Audrey Kupferberg: The Lost World

Sep 22, 2017

THE LOST WORLD.  It’s a Hollywood silent movie that first startled audiences in 1925 and has since proven to be a cult favorite for those who savor fantasy and science fiction genres.  In THE LOST WORLD, pterodactylus fly, and brontosaurus and stegosaurus roam.  The story, which stems from a novel by Sir Arthur Conan Doyle, was written in 1912.  It is evidence that Conan Doyle’s appeal was not limited to Sherlock Holmes.  This story features two of Conan Doyle’s lesser-known but repeated characters, hot-tempered explorer Professor George Edward Challenger and his friend, adventurer and big-game hunter Sir John Roxton. 

While the excitement of this adventure film doesn’t lie primarily in the telling of its tale, most viewers will find its plot satisfying.  Professor Challenger, Sir Roxton, the lovely daughter of a scientist recently dead from the dangers of the lost world, and a handsome journalist, along with a few others, comprise an expedition to head from London to a vastly unexplored plateau in Venezuela.  Their aim is to bring back proof that dinosaurs still inhabit the earth. In their wanderings, they encounter a dozen or so types of dinosaurs.  They also encounter a fur-covered, snaggle-toothed ape man, possibly the missing link between man and beast, played by well-known wrestler of the time, Bull Montana. 

This theme must have been extraordinarily exciting to readers and movie audiences of the first thirty years of the twentieth century.  It was the age of exploration, after all, and North Americans and Europeans in particular were electrified by brave voyagers who travelled by ship, in primitive aircraft, on horseback, and on foot to parts unknown.  Their reports of remote civilizations proved among the most thrilling entertainments of the early century.

For the past fifty years, the film of THE LOST WORLD has been available only in abridgements of about one hour in length.  As additional source material was located in archives and private film collections, archives such as George Eastman House in Rochester NY and archivists such as the late David Shepard of Blackhawk Films and Serge Bromberg of Lobster Films undertook attempts at restoration. A long list of film historians, collectors, and archivists contributed to this restoration which, at 104 minutes, is the most complete version, very close to the original running time.  This version has been transferred as a 2K digital scan and just released on Blu-ray by Flicker Alley.  It has beautiful color tints and some toning, as well. There is an innocuous score by Robert Israel.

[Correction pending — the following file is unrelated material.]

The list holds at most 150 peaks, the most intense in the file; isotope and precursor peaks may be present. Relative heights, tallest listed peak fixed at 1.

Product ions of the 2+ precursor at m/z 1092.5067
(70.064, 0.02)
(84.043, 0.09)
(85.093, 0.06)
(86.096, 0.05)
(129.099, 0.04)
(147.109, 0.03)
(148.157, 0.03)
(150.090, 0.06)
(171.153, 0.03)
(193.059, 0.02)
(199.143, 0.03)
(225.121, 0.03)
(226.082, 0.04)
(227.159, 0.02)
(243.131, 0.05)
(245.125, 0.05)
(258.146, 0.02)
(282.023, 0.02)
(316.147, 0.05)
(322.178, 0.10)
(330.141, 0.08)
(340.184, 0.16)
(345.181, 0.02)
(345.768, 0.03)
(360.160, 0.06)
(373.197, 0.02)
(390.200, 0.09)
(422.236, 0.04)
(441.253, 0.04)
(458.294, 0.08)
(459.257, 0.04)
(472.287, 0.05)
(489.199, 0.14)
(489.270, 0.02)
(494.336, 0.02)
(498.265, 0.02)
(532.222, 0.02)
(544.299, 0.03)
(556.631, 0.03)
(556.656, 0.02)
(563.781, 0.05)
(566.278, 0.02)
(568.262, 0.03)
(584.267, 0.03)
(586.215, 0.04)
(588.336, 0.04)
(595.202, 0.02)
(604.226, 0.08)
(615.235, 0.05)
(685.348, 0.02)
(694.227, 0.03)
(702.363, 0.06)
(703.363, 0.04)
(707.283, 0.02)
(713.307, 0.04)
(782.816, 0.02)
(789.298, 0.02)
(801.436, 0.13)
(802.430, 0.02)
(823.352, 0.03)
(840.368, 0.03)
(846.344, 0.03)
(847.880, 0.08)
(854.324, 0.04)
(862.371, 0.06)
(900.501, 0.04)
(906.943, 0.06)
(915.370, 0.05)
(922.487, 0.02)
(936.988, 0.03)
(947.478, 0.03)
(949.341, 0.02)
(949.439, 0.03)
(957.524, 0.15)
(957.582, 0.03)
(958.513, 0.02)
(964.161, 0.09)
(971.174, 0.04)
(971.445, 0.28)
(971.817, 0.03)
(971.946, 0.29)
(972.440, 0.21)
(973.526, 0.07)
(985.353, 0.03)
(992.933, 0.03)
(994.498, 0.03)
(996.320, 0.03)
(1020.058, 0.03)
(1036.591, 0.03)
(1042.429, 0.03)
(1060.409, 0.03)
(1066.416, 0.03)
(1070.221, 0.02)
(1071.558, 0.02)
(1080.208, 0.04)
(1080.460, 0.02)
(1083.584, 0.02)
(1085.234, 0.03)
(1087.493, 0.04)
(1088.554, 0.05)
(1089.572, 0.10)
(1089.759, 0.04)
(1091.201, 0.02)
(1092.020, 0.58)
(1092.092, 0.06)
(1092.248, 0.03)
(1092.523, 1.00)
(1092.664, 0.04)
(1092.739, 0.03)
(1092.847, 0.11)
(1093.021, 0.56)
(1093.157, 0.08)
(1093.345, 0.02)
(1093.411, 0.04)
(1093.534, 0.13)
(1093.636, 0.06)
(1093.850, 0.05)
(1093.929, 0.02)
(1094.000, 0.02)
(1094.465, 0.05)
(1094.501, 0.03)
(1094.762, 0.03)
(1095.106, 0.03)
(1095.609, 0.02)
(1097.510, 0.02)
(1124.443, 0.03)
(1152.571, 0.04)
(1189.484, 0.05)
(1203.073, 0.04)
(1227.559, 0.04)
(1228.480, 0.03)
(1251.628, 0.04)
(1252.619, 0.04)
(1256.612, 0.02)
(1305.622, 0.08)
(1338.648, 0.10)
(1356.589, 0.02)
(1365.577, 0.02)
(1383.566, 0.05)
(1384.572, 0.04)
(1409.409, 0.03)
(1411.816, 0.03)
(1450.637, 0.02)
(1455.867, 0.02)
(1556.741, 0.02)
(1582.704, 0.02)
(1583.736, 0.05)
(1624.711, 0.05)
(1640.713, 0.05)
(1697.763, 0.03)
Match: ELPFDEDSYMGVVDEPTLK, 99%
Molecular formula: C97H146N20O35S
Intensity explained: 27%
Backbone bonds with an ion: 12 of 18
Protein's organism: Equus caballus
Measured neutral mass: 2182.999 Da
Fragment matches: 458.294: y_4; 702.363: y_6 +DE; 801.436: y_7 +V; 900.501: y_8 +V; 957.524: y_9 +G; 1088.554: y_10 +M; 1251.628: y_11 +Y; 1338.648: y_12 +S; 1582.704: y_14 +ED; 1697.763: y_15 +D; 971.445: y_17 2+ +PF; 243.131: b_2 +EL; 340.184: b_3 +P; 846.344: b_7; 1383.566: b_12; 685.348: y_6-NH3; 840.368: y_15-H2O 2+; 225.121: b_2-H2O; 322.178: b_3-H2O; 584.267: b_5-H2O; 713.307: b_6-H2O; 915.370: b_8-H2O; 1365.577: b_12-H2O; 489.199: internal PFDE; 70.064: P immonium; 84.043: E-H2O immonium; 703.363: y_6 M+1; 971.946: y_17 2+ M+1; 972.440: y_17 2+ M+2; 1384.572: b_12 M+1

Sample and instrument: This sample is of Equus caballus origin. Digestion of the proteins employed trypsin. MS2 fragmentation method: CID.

Sir Arthur Conan Doyle appears as himself at the start of the film.  The original footage of the legendary author remains lost, so what we are offered is his similar appearance in a Movietone film from 1927.  Silent film favorites Wallace Beery, Bessie Love, Lloyd Hughes and Lewis Stone put in first-rate performances.  However, the real star is legendary special effects master Willis O’Brien, who designed, built, and animated the dinosaurs in ways that make them incredibly realistic long before Steven Spielberg’s JURASSIC PARK made it to screens in 1993.  With only a bit of imagination on the viewer’s part, these ancient creatures actually come to life.  And, to top it off, the extras on the Flicker Alley Blu-ray include two short films from 1917 and 1918, as well as deleted scenes, which illustrate O’Brien’s experiments in animating creatures.

Most exciting of all is the climax which features a huge dinosaur running through the streets of London and onto Tower Bridge.  So many fantasy films of the early twentieth century have transferred from make-believe to real life as we make technological and cultural strides.  Let’s hope the imaginative fictions of THE LOST WORLD never come to fruition!

Audrey Kupferberg is a film and video archivist and appraiser. She is lecturer emeritus and the former Director of Film Studies at the University at Albany and has co-authored several entertainment biographies with her husband and creative partner, Rob Edelman.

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